OLYMPIA — Had lawmakers passed new rules governing sales of semiautomatic rifles, it could have been months — if not years — before details of any transactions made it into a state firearms database relied upon by law enforcement officers.
That’s because the database, which now only deals with handguns, lacks information on the make, model, serial number and caliber of weapons sold dating back to early 2015.
The backlog reached 478,006 pistol transfer records at the end of February, according to the state Department of Licensing, which maintains the database.
This year the agency didn’t ask and, ironically, lawmakers did allot $382,000 in the supplemental state budget to tackle the problem.
It happened after Democratic senators learned a suite of gun-related bills they were pushing would, if enacted, put further strain on the department’s ability to ensure all the data is up to date.
In particular, there was concern about a bill that would have raised the age for purchasing a semiautomatic rifle and required background checks on buyers. It would have mandated, for the first time, that information from semiautomatic rifle sales be put in the database.
“I explained that if you add another type of weapon to the database, I don’t think it can handle it,” recalled Beau Perschbacher, the agency’s legislative and policy director.
It wasn’t a hard sell.
“We thought let’s take care of the backlog and clear the way” for the bills, said Sen. Christine Rolfes, D-Bainbridge Island, chairwoman of the Senate Ways and Means Committee and the chamber’s chief budget writer.
With extra funding secured, the next step is figuring out how it should be best spent.
A year ago, agency leaders talked of hiring a data-entry firm to do the work and predicted the backlog — which was roughly 150,000 fewer records — could be erased in six months.
They may not follow that course now. Department officials want to switch to a new system and are finding out about different options. They could settle on something in 2019. They want to understand how efforts to clear the backlog might, or might not, align with any transition.
“We are still working on what will be the most effective way to use those dollars to alleviate the problem,” said Stephanie Sams, a policy and legislative analyst for the agency.
In Washington, the Department of Licensing is tasked with collecting data from sales of handguns by licensed firearms dealers and getting those details into the database.
It also inputs information from the courts and law enforcement agencies on people obtaining or renewing a concealed pistol license and those who are ineligible to possess a firearm due to a court order or because they are deemed mentally unfit. Agency officials say this specific information is current in the database.
It’s been difficult keeping up with gun sale records.
In its 2017 budget request, the department said it receives 240,000 records per year of firearm sales and licenses. Of those, 85 percent are submitted on paper and must be entered manually into the database.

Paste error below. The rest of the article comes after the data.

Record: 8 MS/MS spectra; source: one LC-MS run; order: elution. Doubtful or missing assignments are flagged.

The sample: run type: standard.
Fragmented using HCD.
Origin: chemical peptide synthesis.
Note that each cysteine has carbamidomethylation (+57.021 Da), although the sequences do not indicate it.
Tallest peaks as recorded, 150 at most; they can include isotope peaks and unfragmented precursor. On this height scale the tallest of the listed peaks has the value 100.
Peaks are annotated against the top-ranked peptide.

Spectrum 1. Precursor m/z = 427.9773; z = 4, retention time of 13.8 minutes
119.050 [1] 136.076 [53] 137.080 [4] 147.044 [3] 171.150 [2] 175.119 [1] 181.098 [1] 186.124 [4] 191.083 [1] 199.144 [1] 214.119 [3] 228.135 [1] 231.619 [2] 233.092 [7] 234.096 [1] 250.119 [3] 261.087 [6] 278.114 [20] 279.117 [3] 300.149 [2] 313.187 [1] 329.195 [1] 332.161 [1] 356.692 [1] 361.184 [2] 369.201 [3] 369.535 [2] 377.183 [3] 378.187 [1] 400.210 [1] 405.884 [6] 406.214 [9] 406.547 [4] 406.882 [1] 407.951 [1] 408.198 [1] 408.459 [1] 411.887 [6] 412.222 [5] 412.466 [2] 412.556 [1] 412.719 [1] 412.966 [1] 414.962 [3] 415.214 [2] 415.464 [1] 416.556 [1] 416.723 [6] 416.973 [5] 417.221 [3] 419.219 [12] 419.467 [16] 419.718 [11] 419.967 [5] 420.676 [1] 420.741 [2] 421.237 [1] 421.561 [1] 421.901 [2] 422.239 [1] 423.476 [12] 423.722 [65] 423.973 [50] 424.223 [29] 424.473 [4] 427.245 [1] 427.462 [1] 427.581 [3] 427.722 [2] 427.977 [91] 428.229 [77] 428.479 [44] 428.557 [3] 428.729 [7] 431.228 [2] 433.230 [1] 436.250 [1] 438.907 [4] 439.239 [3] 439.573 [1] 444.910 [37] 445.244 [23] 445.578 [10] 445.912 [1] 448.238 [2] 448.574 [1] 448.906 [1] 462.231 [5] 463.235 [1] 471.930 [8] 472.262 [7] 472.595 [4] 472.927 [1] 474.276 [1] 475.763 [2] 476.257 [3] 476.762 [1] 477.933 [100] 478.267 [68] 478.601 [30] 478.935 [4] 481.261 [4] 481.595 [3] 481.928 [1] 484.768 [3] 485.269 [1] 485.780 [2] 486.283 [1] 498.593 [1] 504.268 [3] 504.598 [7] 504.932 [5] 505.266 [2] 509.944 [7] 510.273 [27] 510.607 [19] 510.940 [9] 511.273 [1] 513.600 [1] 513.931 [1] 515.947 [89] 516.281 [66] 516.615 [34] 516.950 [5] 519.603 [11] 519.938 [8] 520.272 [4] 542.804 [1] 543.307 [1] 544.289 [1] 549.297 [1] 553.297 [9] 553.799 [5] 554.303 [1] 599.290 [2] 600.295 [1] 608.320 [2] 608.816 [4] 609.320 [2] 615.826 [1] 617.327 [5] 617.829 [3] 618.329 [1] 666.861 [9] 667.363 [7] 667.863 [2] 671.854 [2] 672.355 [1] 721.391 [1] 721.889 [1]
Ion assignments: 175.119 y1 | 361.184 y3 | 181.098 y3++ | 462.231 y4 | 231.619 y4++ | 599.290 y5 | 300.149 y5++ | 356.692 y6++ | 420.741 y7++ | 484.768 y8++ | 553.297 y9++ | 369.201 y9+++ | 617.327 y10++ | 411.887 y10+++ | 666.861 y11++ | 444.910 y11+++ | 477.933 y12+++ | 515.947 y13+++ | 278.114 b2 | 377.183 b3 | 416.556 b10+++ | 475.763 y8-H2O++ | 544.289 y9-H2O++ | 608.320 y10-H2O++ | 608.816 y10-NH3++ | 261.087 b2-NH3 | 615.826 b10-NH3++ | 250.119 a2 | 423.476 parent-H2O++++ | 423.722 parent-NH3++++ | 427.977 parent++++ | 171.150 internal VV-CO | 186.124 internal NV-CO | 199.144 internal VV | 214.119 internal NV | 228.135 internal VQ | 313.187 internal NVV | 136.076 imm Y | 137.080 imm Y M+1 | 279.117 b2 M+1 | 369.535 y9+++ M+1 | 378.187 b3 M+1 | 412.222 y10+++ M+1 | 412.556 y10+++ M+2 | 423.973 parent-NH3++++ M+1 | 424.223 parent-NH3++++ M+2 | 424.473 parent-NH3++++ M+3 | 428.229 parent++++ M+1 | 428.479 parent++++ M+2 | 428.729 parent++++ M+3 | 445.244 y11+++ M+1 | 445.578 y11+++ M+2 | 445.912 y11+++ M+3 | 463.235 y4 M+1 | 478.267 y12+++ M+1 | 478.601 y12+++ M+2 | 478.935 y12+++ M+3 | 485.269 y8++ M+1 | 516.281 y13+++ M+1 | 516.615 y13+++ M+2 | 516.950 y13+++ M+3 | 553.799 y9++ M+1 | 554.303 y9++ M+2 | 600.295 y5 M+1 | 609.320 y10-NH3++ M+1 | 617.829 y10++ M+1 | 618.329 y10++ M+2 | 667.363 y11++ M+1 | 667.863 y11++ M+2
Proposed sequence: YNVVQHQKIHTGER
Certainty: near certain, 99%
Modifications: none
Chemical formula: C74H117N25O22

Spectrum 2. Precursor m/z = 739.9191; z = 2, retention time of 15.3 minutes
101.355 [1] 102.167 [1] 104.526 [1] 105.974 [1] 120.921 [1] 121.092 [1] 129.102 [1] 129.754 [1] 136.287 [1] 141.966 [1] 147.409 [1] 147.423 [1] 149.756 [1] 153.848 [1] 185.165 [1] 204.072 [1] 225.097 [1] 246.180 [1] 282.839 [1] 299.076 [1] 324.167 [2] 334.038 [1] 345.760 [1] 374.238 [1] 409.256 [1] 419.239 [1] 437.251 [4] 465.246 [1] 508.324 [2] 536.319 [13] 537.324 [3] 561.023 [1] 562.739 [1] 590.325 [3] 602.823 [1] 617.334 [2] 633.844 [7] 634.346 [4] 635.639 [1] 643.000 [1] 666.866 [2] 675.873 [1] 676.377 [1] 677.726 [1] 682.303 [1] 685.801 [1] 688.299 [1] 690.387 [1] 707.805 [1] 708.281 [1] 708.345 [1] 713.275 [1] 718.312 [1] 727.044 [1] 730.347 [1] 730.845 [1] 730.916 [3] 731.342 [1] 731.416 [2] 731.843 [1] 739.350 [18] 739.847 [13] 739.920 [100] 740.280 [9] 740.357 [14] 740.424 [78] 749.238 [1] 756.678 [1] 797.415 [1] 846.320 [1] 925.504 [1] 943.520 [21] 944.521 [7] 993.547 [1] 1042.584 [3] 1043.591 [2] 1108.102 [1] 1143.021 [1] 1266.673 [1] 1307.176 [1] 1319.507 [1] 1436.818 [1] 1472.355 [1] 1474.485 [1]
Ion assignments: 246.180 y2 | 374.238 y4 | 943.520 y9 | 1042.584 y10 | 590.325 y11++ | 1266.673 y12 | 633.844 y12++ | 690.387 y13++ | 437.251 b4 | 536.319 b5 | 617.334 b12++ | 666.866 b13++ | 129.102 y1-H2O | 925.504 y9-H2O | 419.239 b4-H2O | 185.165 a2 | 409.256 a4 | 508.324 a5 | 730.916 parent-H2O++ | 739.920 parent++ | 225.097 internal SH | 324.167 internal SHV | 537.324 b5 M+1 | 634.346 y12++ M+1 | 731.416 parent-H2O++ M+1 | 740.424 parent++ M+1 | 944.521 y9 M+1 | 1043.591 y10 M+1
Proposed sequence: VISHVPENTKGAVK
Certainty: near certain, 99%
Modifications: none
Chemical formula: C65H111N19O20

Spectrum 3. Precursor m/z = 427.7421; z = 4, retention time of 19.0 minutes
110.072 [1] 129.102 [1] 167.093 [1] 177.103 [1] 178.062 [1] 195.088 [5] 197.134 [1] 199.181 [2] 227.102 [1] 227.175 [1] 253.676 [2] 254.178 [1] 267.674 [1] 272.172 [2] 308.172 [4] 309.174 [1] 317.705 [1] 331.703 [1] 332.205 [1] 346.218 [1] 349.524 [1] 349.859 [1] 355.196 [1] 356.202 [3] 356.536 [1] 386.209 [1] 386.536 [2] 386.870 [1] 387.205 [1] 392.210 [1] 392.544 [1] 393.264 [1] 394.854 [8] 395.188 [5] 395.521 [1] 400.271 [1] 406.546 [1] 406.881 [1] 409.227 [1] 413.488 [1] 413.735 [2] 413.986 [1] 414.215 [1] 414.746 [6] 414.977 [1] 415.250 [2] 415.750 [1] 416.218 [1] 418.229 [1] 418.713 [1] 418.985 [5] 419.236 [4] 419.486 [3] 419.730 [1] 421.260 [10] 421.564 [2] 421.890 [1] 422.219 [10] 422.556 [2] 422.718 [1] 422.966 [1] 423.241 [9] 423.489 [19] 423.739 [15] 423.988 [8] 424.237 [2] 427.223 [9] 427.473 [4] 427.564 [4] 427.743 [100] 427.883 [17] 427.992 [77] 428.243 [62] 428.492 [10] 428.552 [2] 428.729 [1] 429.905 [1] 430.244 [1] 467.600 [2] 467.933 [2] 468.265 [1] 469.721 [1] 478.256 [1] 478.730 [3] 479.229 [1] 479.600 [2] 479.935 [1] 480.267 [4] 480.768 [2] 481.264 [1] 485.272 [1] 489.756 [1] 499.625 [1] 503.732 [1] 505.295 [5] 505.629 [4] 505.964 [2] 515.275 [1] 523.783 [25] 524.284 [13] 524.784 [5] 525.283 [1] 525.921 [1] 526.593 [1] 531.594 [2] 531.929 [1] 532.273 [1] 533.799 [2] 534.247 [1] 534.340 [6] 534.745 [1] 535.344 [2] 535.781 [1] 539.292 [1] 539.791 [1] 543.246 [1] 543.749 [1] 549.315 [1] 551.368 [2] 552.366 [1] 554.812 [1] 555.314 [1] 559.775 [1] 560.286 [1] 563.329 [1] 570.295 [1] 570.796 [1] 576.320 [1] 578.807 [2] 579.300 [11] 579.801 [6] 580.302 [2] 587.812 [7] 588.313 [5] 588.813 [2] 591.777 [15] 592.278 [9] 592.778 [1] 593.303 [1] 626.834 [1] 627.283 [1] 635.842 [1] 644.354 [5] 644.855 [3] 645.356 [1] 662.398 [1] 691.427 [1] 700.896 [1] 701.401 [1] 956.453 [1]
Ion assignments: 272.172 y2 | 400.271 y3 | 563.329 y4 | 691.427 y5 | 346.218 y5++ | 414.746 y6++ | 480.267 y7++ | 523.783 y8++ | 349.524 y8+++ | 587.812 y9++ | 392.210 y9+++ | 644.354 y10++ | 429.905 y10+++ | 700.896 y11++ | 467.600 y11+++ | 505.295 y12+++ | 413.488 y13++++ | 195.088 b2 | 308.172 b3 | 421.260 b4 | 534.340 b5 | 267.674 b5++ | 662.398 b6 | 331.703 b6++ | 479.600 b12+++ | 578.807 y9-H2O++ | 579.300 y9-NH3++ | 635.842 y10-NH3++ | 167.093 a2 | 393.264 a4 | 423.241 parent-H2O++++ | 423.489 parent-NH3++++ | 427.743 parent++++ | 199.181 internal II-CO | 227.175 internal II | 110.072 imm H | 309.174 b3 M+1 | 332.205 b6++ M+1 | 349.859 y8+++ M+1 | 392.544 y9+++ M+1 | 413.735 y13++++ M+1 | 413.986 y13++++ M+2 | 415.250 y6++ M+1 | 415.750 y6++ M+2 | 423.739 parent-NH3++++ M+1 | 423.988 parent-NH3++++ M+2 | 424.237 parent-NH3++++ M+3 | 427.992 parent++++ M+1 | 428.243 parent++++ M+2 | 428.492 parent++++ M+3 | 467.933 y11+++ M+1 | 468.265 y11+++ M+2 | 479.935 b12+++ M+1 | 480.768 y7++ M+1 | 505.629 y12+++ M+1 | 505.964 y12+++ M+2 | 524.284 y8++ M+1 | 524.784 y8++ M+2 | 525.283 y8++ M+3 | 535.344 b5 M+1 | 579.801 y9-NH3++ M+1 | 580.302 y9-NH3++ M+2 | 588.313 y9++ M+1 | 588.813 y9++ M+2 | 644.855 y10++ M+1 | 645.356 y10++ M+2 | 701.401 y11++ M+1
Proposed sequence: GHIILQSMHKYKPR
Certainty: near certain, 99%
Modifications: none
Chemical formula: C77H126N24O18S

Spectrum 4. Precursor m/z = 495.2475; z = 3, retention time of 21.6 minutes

What concerns agency leaders about the backlog is the potential safety risk of law enforcement officers who are not getting a complete picture of what firearms a person may have purchased.
For example, if a person who is not supposed to possess a firearm bought one at some point in the recent past, the database would be the place to find out. That wouldn’t happen, though, if the record of the sale is stuck in the backlog.
In last year’s budget request, agency officials made their concerns pretty blunt.
“Law enforcement officers’ inability to electronically access pistol sale and transfer information on a CPL (concealed pistol license) holder deemed by the courts to be ineligible to possess a firearm presents a risk to public safety,” read the request.
And they cautioned in that same request, the backlog poses a risk “of misinforming, delaying, or impeding” law enforcement agencies in the course of their work.
They use this system a lot. Officers from city, county, state and federal law enforcement agencies will check it more than 2 million times a year, agency officials estimate.
It is seen as a good starting point for an officer when they have to track a firearm for investigation, said Steve Strachan, executive director of the Washington Association of Sheriffs and Police Chiefs. And when a stolen firearm is recovered, the serial number can be punched in to find the legal owner to whom it can be returned, he said.
But it is not their only option. The federal Bureau of Alcohol, Tobacco, Firearms and Explosives manages the National Tracing Center which law enforcement officers can use for investigating the source of weapons made in the United States or overseas.
That’s important because with so many missing records in the state system, officers know it is not always going to be useful, Strachan said.
“The fact that it’s been so far behind is a concern,” he said. “Any time a database is more robust and more accurate and up-to-date is good for law enforcement.”